Patients’ rights awareness in Greece has increased over the last 25 years as a result of social and scientific changes due to the development of medical research and medical technology, the ever-increasing internet access for medical information, the rising awareness for human rights protection, etc. Patients’ rights are freedoms that are provided for and protected by the Greek Constitution.
In 2002, the Active Citizenship Network (ACN), together with 12 other European organizations, drafted the European Charter of Patients’ Rights.
The European Charter of Patients’ Rights enacts 14 patients’ rights the overall objective of which is to guarantee a “high level of protection of human health” (Article 35 of the Charter of Fundamental Rights of the European Union) and to ensure the high quality of services provided by the various national health institutions in Europe.
This Charter was adopted by the European Economic and Social Committee (EESC) in 2007 and now forms part of European Law. The 14 rights of the patient are as follows: the right to preventive measures, the right of access, the right to information, the right to consent, the right to free choice, the right to privacy and confidentiality, the right to respect of patients’ time, the right to enjoy quality services, the right to safety, the right to innovation, the right to avoid unnecessary suffering and pain, the right to personalized treatment, the right to complain and the right to compensation.
In Greece, the statutory framework, which regulates patients’ rights and recipients of health services, comprises of:
The rights of the hospital patients
According to Article 47 of Law 2071/1992 (Government Gazette, Series I, No 123):
- the right to access hospital services,
- the right to receive care with due respect for human dignity,
- the right of the patients to consent or refuse any diagnostic or therapeutic operation to be carried out on them,
- the patients’ right to request information about their state of health and the risks involved in a diagnostic or therapeutic procedure,
- the right to privacy,
- the patients’ right to respect and acknowledge of their religious or ideological beliefs,
- the right to voice or duly lodge protests and objections and to be notified of the action taken and the outcome of the action taken in response.
The Council of Europe’s Convention for the Protection of Human Rights and Human Dignity with regard to Biology and Medicine.
Law 2619/1998 (Government Gazette, Series I, No 132) which ratified the “Convention on Human Rights and Biomedicine”, contains articles related to patients’ rights such as:
• the right to equitable access to healthcare (Chapter 1, Article 3),
• the right to give consent freely
‘An intervention in the health field may only be carried out after the person concerned has given free and informed consent to it’. […] ‘The person concerned may freely withdraw consent at any time’ (Chapter II, Article 5)).
The law also includes articles on the protection of persons who are unable to consent or who have psychological problems (Chapter II, Articles 6 and 7).
• right to information
“Everyone has the right to respect for their private life in relation to information about their state of health” (Chapter III, Article 10).
The rights of recipients in psychiatric healthcare
According to Article 2(3) of Law 2716/1999 (Government Gazette, Series I, No 96), the following are acknowledged and protected:
• the right to dignified living conditions in psychiatric health units,
• the right to specialized personalized treatment,
• the right to contest involuntary care in court, to speak in private with a lawyer and to access the data in his file
• the right to protect his property and the right to social reintegration.
The Code of Medical Ethics.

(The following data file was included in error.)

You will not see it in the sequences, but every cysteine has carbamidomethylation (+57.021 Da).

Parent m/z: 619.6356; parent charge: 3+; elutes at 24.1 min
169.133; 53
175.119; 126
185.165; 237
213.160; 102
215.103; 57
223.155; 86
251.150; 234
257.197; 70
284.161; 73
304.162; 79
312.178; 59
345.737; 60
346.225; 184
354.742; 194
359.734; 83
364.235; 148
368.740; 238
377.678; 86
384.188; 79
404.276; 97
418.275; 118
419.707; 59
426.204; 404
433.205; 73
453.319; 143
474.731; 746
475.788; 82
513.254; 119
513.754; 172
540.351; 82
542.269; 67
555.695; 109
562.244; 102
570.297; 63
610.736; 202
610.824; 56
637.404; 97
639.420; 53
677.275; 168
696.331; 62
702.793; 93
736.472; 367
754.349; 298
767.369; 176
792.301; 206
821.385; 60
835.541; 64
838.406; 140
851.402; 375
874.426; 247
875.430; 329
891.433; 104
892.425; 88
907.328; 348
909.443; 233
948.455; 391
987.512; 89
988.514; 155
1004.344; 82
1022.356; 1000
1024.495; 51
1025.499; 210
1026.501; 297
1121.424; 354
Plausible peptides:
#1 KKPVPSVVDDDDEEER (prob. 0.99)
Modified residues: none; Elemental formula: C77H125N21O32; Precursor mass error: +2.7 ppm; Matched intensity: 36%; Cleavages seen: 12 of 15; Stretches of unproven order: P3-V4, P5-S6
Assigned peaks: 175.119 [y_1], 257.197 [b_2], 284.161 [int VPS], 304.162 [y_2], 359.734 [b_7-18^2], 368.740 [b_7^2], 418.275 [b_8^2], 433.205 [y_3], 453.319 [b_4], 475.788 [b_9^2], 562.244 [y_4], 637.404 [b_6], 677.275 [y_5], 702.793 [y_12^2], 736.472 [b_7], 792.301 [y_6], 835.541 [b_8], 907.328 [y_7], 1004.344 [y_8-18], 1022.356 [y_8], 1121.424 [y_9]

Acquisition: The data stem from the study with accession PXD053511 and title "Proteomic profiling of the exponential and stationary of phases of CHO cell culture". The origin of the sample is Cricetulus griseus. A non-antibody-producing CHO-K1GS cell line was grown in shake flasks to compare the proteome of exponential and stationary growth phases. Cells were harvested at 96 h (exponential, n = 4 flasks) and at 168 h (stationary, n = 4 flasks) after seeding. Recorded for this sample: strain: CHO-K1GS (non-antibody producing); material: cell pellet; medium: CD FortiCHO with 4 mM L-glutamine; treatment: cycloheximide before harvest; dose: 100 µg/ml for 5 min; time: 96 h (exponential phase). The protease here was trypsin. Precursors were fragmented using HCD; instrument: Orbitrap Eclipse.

Articles 8-15 of Law 3418/2005 (Government Gazette, Series I, No 287, ‘Code of Medical Ethics’), describe patients’ rights as follows (Chapter III on doctor/patient relations):
- ‘Doctors shall ensure that a relationship of mutual trust and respect is established between them and users/patients. They shall listen to their patients, behave towards them with respect and understanding and respect their opinions, privacy and dignity’ (Article 8(2)).
- ‘A doctor’s first priority shall be to protect the patient’s health’ (Article 9(1)).
- ‘Doctors have a duty to be truthful with patients. They must provide patients with comprehensive and intelligible information on the actual state of their health, the content and results of the proposed medical procedure, the consequences of it and any risks or complications it may involve, the proposed alternatives and the anticipated recovery time, so that the patient is fully aware of the medical, social and financial factors and consequences of his condition and can make a decision accordingly’ (Article 11(1)).
- ‘Doctors must not proceed with any medical procedure without the patient’s prior consent’ (Article 12(1)).
- ‘Doctors must keep all information concerning a patient or his relatives that comes to their attention or is disclosed to them by a patient or a third party during the performance of their duties in strict and absolute confidence’ (Article 13(1)).
- ‘Patients have a right of access to their medical records and to take copies of their records’ (Article 14(8)).
Directive 2011/24/EU of the European Parliament and the Council of 9 March, 2011 on patients’ rights in cross-border healthcare.
Law 4213/2013 (Government Gazette, Series I, No 261) as the transposition law of Directive 2011/24/ΕU on patients’ rights in cross-border healthcare, sets out patients’ rights in cross-border healthcare.
The International Relations Division of the National Organization for the Provision of Health Services (EOPYY) is designated as the National Contact Point (NCP) for Cross-Border Healthcare with the responsibility of informing patients of EU member states about their rights in Greece and the EU.
In particular, the Directive specifies rights related to:
- reimbursement of cross-border healthcare costs;
- ensuring that individual patients make informed choices, including treatment options, availability, quality and safety of healthcare;
- information provision on the licenses or registration status of healthcare providers, their insurance coverage or other means of individual or collective protection in relation to their professional liability;
- information provision on the procedure and mechanisms for filing complaints or charges in the event of any harm arising from the healthcare;
- privacy with respect to the processing of personal data;
- ensuring continuity of care and access to their medical records and,
- ensuring non-discrimination with regard to nationality of patients from other EU member states.
Article 59(1) of Law 4368/2016 (Government Gazette, Series I, No 21) lists and protects patients’ rights such as:
- the right to non-discriminatory access to healthcare services,